I really love self-help books. I think it’s a combination of my own tendency for introspection and a love rules. So when I saw this book at the library last week, I couldn’t just leave it on the shelf. While not a traditional self-help book, The Best Advice I Ever Got is packed with life lessons. It was also a huge point in the book’s favor that it was by Katie Couric, someone whose work I admire.
The Best Advice I Ever Got combines Couric’s own professional journey with pieces of advice from various people she’s interviewed over the years. She talks about her early experiences, the triumphs (like managing to get the managing producer of World News Tonight to meet with her, because she lived down the street from his cousin) and the failures (like botching her first stint of television reporting on the president’s schedule, and hearing the network president say he never wanted to see her on TV again). Couric’s willingness to be frank about the screw-ups and hardships of her professional and personal life makes the story more honest and engaging, while never abandoning her trademark optimism.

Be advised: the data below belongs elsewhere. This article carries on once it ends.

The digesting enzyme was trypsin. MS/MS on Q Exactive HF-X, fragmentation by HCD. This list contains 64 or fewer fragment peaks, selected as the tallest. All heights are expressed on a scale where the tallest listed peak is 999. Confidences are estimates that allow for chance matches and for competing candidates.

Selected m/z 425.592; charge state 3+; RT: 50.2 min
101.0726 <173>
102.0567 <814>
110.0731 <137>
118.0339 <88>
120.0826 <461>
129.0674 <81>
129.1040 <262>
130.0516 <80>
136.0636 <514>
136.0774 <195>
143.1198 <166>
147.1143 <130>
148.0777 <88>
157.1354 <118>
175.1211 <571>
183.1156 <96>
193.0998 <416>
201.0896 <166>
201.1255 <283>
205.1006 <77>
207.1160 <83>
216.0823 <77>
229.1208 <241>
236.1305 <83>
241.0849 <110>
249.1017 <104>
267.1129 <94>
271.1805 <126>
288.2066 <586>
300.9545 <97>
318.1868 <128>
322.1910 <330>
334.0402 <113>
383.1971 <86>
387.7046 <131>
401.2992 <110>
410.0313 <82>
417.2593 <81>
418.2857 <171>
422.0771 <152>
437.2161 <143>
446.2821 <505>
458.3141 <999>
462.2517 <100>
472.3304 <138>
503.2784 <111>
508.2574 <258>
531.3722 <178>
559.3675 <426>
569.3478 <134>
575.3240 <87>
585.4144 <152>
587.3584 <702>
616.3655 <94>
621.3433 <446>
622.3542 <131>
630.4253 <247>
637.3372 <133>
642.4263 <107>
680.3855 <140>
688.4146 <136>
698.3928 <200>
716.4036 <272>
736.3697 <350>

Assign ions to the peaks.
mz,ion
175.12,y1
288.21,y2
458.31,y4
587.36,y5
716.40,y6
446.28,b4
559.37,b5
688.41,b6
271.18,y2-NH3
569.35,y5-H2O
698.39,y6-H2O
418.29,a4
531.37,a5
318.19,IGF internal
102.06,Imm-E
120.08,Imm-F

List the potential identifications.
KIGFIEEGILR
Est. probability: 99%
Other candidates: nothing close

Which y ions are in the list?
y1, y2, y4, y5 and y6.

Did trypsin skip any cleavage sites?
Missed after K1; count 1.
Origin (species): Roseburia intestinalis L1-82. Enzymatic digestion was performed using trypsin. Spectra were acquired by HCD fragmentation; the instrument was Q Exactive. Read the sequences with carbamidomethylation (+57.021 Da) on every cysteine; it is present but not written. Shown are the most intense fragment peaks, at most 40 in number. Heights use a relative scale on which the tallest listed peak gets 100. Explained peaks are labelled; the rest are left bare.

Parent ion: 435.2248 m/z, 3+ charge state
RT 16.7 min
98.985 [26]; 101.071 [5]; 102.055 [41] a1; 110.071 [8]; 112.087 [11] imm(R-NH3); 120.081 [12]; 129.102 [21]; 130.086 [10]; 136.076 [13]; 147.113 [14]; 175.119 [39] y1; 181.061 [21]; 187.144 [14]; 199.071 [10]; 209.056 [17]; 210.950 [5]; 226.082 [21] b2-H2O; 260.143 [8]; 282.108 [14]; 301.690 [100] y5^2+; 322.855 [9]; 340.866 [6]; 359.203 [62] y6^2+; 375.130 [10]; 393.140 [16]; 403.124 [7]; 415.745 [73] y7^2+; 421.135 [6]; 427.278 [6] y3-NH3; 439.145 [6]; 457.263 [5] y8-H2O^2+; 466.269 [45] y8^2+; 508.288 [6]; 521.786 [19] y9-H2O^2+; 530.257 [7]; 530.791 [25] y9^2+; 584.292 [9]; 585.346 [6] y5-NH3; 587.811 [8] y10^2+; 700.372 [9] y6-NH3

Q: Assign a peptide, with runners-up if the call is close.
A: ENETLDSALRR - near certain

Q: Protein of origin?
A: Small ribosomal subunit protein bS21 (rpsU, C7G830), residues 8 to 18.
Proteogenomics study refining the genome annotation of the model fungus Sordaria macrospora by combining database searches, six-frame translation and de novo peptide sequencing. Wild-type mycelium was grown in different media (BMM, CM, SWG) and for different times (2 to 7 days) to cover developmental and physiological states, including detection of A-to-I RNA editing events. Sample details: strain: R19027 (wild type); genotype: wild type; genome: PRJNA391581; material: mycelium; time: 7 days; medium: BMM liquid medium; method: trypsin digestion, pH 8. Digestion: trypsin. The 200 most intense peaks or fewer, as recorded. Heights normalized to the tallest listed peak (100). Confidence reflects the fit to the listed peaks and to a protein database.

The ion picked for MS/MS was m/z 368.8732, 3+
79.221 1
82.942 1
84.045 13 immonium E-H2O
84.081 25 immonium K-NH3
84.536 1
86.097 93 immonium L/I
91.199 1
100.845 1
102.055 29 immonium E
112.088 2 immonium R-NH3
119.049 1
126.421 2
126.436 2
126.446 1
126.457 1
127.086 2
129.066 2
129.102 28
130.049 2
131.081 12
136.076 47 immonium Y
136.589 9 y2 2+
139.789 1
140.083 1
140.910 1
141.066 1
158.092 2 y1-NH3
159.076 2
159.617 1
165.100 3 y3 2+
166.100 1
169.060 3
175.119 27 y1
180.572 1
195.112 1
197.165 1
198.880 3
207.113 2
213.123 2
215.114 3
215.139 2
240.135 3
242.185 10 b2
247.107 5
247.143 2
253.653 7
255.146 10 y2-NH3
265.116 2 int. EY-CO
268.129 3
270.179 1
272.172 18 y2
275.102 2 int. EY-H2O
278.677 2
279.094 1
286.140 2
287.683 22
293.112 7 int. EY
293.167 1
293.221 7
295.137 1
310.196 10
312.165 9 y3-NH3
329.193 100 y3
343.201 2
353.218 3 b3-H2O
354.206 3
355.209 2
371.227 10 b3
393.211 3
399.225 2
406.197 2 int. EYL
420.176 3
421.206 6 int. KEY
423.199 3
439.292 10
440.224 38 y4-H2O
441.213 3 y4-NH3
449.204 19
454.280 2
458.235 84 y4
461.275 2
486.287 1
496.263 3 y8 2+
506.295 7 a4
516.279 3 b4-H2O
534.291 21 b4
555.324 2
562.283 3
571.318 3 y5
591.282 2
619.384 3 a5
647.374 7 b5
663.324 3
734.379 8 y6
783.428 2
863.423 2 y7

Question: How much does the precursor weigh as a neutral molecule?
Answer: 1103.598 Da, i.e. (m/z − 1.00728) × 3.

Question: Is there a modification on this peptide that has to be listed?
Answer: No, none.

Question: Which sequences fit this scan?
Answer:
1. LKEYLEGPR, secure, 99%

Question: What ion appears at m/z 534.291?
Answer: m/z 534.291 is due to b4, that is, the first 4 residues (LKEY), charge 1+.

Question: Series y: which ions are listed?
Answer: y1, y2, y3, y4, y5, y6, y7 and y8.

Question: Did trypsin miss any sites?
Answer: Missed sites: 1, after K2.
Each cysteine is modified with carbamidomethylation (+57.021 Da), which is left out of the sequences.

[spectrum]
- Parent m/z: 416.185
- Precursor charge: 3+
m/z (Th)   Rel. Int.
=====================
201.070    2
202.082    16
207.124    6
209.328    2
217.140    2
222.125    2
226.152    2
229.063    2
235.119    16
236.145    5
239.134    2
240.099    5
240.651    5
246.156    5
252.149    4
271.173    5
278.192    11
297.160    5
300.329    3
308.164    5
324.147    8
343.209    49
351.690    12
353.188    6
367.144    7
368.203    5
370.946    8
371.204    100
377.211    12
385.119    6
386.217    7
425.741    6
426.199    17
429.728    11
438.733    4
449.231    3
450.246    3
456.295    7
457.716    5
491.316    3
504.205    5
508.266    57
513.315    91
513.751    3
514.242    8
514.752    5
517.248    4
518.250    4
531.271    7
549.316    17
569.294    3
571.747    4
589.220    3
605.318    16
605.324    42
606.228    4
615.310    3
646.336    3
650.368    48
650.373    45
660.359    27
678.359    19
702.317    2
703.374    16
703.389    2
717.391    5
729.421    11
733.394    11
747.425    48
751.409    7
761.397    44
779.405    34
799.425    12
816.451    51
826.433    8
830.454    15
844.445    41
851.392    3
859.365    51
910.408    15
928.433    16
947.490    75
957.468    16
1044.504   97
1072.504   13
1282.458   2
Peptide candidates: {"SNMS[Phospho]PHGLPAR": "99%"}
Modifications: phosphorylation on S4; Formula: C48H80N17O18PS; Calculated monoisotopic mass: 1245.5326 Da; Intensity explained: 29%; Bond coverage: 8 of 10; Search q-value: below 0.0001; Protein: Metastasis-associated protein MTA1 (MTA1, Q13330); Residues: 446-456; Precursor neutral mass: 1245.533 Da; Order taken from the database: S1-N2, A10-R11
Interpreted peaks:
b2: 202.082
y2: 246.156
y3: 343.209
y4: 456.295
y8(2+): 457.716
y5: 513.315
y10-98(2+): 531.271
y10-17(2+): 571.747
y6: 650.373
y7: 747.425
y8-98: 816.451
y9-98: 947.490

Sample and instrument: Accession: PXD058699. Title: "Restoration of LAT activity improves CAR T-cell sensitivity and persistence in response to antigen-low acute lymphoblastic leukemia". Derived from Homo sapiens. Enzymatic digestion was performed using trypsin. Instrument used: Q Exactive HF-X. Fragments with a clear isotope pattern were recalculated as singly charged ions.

The life lessons of Couric’s interview subjects are a joy to read: they are organized thematically, sprinkled in among the chapters of Couric’s life, which provides a connection through the diversity of speakers and styles. There’s Bill Cosby’s advice—drawn from his terrible first experience performing at a major club—about not being one’s own worst enemy; Thomas Friedman writes on the important difference between skepticism and cynicism; and Laura Linney reminding us to “Never read your own reviews”. What ultimately comes through, from both Katie Couric and the many other people who contributed to this book, is some simple (though not always easy) advice: learn to embrace failure. Know yourself. Do what you love. Be kind. It’s nothing new, but that’s exactly why The Best Advice I Ever Got is not only worth reading, it’s worth keeping.